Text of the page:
How can you protect your music in an effort to make it to the top of the charts? Copyright it yourself, and DO NOT EVER relinquish your rights to your music. At this point, if you haven’t read Courtney Love’s article (http://www.salon.com/2000/06/14/love_7/), you need to if you want to understand why I say this. So, how to quickly and easily copyright your music? This article at WikiHow explains it in simple detail- http://www.wikihow.com/Copyright-a-Song. It’s $35 a song and can take about 4.5 months (for each copyright), but it’s the absolute official way to legally make your works yours (in the US). The old method was to mail a copy to yourself to prove the existence of your work at the postmarked date, but this method has been proven to not hold up in court. Don’t risk it, get your copyrights and be aware of label scams such as labels “pending” contracts with you and then illegally licencing your works to others (http://boycott-riaa.com/article/42548.html).
Also, DO NOT SIGN A CONTRACT WITH A “WORKS FOR HIRE” CLAUSE!!! I cannot stress this enough. If you hire someone else to work on your song, such as a session artist, they are a work for hire, paid a one-time fee for their work and retain no rights to your royalties. If you sign a contract that says you, as the band or artist, are a “work-for-hire,” then you have given all copyright rights to the label, saying that they hired you to write, perform, record this music, whatever, and you will own none of it (http://en.wikipedia.org/wiki/Recording_Industry_Association_of_America#The_.22work_made_for_hire.22_controversy).
Termination Rights- Know what they mean and how to use them! Termination rights are the rights of the artists to take back copyright ownership from a label after (for simplicity’s sake) 35 years. This means that bands that were huge in the 70’s are now getting theirs back- or they’re supposed to be! Record labels and the RIAA are actively fighting to keep these rights, as this would be a huge financial blow to them if they lost all of them en masse. Again, know what “works for hire” means, because this is one thing record labels are trying to claim they had over these 70’s artists in an effort to not lose the copyrights, despite “works for hire” not being a thing back then (and clearly doesn’t apply to 99% of the music of that time). Here’s a great article on Termination Rights and the fight between artists and labels- http://www.techdirt.com/articles/20120302/03503317944/emi-sneakily-trying-to-pretend-many-its-artists-cant-reclaim-their-copyrights.shtml.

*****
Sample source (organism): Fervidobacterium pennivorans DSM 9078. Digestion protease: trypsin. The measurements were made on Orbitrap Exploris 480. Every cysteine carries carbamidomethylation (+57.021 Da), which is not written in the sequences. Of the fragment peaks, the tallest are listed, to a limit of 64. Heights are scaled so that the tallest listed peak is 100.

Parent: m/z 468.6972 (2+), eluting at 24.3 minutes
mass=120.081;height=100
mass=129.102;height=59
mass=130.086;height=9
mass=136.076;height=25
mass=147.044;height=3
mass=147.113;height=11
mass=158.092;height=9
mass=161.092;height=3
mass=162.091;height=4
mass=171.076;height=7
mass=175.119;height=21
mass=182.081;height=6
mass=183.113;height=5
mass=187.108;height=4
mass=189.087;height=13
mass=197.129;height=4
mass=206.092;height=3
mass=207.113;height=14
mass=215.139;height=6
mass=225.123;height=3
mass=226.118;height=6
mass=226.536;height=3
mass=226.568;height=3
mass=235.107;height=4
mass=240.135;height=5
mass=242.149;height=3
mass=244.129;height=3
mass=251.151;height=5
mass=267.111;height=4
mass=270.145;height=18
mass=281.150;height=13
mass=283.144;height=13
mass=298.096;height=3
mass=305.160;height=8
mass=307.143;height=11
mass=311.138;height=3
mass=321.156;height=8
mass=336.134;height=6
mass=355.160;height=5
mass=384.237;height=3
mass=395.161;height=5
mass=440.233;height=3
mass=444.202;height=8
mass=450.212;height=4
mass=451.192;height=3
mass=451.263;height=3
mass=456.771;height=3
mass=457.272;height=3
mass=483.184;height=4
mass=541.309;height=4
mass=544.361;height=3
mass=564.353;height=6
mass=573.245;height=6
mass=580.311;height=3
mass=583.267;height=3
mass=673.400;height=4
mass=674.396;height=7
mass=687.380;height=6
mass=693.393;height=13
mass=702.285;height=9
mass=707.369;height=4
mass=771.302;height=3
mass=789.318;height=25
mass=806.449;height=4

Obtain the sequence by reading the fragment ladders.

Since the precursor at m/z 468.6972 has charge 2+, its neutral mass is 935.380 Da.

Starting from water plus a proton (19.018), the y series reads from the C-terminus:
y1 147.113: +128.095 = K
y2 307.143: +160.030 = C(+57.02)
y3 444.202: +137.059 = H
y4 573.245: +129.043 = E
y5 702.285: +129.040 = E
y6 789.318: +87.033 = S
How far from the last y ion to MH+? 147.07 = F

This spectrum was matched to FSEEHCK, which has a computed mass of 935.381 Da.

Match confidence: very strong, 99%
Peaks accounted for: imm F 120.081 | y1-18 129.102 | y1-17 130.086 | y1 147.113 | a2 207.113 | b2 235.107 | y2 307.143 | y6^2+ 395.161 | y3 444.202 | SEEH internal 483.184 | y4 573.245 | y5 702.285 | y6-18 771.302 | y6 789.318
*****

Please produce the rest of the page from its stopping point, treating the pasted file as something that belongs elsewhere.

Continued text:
For more information in general (not already linked to above), check out these articles-
I think that’s all I’ve got right now, definitely feel free to comment if you have anything to add or debate this, I’m always open to other opinions. 🙂 So in closing I’ll leave you with this, Dan Bull’s song (and my personal favorite by him) about this subject in general- http://www.youtube.com/watch?v=XvWR6C0VvY0.